Vectors and conics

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# 4.5 Ellipse (0 < e < 1)

An ellipse with eccentricity e (where 0 < e < 1) is the set of points P in the plane whose distances from a fixed point F are e times their distances from a fixed line d. We obtain such an ellipse in standard form if

1. the focus F lies on the x-axis, and has coordinates (ae, 0), where a > 0;

2. the directrix d is the line with equation x = a/e.

Let P (x, y) be an arbitrary point on the ellipse, and let M be the foot of the perpendicular from P to the directrix. Since FP = e × PM, by the definition of the ellipse, it follows that FP2 = e2 × PM2; that is,

Multiplying out the brackets, we obtain

x2 − 2aex + a2e2 + y2 = e2x2 − 2aex + a2,

which simplifies to the equation

x2(1 − e2) + y2 = a2(1 − e2),

that is,

Substituting b for , so that b2 = a2(1 − e2), we obtain the standard form of the equation of the ellipse

This equation is symmetric in x and in y, so that the ellipse also has a second focus F′ at (−ae, 0), and a second directrix d′ with equation x = −a/e.

The ellipse intersects the axes at the points (±a, 0) and (0, ±b). We call the line segment joining the points (±a, 0) the major axis of the ellipse, and the line segment joining the points (0, ±b) the minor axis of the ellipse. Since b < a, the minor axis is shorter than the major axis. The origin is the centre of this ellipse.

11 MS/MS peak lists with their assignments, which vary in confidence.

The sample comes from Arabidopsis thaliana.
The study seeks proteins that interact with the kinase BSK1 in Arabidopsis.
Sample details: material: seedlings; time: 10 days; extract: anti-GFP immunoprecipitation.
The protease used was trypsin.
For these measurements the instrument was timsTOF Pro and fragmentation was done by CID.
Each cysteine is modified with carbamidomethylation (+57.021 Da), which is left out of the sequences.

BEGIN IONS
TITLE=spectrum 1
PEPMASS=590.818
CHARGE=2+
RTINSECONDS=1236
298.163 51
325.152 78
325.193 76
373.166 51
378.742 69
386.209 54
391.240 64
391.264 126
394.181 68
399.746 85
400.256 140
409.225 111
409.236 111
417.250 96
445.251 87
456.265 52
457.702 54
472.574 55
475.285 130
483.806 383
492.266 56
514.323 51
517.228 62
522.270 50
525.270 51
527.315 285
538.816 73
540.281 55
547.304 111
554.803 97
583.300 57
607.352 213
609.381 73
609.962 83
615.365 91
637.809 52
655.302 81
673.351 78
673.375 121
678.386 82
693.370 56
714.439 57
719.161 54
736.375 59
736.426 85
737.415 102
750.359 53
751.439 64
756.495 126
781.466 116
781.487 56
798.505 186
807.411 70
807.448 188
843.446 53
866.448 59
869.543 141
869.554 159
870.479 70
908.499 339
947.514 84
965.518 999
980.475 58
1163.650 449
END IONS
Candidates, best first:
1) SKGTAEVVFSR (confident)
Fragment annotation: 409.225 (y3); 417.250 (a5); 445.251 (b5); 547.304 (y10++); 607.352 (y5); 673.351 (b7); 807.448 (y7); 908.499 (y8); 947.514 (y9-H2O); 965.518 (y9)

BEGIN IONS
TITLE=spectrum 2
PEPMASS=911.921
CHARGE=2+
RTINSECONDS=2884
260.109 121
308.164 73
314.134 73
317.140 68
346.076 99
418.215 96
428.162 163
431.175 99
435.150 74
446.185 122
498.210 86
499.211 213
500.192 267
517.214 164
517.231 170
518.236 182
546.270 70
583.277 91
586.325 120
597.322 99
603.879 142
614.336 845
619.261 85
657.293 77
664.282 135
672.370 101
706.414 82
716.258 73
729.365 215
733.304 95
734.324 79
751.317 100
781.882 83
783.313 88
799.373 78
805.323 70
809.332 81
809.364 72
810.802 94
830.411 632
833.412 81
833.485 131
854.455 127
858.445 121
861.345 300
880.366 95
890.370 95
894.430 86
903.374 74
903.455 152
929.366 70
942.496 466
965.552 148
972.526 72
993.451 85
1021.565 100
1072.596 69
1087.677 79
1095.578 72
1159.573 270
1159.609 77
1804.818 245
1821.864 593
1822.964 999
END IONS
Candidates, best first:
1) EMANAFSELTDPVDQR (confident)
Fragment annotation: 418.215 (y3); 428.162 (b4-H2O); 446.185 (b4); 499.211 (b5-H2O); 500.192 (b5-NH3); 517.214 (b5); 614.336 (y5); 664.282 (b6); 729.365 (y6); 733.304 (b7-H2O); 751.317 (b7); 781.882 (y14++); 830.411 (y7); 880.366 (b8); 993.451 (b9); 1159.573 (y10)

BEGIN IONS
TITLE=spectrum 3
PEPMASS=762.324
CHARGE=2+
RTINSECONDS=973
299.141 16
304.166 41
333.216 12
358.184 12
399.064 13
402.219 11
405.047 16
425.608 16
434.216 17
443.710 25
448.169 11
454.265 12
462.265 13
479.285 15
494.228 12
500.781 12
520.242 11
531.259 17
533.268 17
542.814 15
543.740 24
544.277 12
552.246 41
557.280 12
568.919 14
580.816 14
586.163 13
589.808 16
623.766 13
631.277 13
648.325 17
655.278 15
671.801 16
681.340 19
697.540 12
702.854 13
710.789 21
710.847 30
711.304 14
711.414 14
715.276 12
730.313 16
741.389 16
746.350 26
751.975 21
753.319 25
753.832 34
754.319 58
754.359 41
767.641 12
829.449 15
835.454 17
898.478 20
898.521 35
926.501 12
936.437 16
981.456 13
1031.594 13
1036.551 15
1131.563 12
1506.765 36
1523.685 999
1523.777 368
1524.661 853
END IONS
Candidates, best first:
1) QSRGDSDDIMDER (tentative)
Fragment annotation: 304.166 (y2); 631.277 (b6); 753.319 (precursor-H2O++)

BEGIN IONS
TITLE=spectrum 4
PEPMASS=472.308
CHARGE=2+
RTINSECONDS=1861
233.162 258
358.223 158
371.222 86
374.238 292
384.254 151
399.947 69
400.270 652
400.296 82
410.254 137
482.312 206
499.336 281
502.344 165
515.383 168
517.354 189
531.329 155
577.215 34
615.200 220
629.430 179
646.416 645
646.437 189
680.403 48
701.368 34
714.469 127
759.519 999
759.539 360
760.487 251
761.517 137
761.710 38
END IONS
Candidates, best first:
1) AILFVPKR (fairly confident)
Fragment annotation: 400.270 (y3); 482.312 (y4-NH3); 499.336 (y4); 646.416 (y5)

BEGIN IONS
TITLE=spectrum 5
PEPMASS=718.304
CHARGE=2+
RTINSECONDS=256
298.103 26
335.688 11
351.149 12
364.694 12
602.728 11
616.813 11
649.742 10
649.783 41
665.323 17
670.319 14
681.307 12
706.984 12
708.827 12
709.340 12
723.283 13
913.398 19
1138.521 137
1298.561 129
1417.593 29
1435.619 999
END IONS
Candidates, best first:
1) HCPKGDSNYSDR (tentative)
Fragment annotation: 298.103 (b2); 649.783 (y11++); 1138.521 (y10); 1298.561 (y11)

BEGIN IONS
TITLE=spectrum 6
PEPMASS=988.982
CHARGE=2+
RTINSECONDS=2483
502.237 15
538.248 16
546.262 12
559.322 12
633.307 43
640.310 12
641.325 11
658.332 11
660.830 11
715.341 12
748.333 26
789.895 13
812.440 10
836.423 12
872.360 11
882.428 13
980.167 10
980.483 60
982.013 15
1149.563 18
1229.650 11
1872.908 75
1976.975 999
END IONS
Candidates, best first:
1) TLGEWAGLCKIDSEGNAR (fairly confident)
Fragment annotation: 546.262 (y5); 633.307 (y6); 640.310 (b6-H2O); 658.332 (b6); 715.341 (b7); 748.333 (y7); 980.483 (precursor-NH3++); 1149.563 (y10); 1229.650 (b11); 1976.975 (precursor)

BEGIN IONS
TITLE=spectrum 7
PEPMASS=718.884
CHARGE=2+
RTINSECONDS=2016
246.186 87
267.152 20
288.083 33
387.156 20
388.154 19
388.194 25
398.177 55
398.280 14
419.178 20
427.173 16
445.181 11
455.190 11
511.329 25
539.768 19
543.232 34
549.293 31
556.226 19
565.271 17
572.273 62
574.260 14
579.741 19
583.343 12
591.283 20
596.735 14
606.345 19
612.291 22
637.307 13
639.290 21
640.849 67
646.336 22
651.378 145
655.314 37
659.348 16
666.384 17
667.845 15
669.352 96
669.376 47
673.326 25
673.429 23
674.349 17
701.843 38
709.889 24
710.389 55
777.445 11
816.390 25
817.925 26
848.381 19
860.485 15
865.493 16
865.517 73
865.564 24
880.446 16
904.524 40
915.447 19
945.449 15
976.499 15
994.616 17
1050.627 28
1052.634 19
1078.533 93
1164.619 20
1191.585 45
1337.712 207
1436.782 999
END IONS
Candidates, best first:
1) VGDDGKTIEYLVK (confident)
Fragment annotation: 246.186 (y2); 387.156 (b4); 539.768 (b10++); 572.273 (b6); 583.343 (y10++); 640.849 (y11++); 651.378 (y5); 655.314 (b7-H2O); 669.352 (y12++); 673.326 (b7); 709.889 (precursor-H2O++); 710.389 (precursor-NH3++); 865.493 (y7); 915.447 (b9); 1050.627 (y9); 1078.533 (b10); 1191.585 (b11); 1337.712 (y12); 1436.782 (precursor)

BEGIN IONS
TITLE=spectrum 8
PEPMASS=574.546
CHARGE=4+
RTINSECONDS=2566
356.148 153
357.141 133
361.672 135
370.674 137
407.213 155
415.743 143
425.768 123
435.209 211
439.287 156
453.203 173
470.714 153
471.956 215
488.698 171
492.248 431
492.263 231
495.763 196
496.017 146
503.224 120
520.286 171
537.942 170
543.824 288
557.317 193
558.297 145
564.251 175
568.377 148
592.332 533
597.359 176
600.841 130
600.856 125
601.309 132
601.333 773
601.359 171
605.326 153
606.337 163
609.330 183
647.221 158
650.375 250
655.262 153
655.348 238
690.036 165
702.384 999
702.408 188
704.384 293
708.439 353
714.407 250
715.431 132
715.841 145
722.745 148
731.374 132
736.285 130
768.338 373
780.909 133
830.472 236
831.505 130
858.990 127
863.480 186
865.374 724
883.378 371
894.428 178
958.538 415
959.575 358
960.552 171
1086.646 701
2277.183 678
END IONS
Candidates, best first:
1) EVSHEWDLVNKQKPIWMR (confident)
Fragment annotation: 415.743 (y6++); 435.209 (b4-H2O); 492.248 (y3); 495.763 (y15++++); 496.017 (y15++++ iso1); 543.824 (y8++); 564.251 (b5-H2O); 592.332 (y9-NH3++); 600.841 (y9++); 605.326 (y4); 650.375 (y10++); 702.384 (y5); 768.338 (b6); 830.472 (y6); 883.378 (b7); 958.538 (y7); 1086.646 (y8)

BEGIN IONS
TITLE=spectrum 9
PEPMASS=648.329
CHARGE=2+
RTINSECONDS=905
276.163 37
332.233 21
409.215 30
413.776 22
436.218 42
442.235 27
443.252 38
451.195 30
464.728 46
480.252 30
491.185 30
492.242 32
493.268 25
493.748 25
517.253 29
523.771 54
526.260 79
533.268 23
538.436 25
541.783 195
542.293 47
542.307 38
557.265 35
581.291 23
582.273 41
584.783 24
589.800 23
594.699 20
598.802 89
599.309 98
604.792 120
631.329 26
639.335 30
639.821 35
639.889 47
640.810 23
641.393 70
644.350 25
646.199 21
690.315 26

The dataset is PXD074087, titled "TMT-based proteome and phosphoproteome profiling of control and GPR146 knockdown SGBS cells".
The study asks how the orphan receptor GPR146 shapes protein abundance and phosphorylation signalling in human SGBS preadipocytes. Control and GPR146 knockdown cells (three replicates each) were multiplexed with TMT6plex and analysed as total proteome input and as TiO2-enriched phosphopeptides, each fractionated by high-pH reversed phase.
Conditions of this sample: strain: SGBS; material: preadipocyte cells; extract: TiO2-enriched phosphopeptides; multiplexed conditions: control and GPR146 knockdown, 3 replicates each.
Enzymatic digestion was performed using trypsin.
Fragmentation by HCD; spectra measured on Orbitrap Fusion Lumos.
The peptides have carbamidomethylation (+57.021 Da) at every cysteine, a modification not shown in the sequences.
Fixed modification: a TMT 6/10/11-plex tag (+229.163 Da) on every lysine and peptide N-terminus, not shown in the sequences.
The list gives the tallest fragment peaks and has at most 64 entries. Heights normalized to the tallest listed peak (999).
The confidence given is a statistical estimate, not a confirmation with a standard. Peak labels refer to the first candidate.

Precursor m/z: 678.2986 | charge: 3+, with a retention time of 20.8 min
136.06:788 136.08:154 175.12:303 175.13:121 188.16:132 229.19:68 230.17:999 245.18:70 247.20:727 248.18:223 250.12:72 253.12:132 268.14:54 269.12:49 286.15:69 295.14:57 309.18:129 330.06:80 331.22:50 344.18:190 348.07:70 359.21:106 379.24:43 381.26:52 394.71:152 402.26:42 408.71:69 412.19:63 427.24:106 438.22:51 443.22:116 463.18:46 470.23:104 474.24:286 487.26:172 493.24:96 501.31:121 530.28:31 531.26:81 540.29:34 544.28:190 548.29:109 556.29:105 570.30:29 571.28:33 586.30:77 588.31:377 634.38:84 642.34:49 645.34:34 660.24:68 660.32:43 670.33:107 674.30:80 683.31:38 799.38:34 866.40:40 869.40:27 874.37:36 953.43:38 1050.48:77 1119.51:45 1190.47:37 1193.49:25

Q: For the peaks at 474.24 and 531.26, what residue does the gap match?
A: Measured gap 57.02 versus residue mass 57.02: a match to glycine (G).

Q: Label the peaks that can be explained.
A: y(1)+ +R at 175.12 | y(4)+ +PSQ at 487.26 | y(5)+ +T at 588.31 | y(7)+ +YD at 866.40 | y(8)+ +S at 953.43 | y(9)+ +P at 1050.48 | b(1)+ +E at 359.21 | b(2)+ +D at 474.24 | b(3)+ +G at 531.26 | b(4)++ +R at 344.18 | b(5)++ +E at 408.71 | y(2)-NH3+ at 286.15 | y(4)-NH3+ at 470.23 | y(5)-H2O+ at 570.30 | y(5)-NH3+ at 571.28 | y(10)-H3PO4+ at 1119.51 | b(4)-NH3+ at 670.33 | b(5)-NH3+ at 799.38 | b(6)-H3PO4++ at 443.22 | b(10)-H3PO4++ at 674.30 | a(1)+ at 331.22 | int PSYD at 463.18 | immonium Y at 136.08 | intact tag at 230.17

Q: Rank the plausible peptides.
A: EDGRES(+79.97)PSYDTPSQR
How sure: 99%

Note: Since 0 < e < 1, we have 0 < b < a.

Each point with coordinates (a cos t, b sin t) lies on the ellipse, since

Then, just as for the parabola, we can check that

gives a parametric representation of the ellipse.

An ellipse with eccentricity e = 0 is a circle. In this case, a = b and the circle x2 + y2 = a2 can be parametrised by

We summarise these facts about ellipses (including circles) as follows:

## Ellipse in standard form

An ellipse in standard form has equation

It can also be described by the parametric equations

If e > 0, it has foci (±ae, 0) and directrices x = ±a/e; its major axis is the line segment joining the points (±a, 0), and its minor axis is the line segment joining the points (0, ±b).

If e = 0, the ellipse is a circle.

## Example 56

Let P be a point , t, on the ellipse with equation x2 + 2y2 = 1.

• (a) Determine the foci F and F′ of the ellipse.

• (b) Determine the gradients of FP and FP, when these lines are not parallel to the y-axis.

• (c) Find those points P on the ellipse for which FP is perpendicular to FP.

• (a) This ellipse is of the form with a = 1 and , so If e denotes the eccentricity of the ellipse, so that b2 = a2(1 − e2), then we have

• it follows that , so .

• In the general case, the foci are (±ae, 0); it follows that here the foci are .

• (b) Let F and F′ be and , respectively. (It does not matter which way round these are chosen.)

• Then the gradient of FP is

• where we know that , since FP is not parallel to the y-axis.

• Similarly, the gradient of FP is

• where we know that , since FP is not parallel to the y-axis.

• (c) When FP is perpendicular to FP, we have

• We may rewrite this in the form

• so 2 cos2t − 1 + sin2t = 0.

• Since cos2t + sin2t = 1, it follows that cos2t = 0 and so cost = 0. This occurs only when t = ±/2; that is, at the points .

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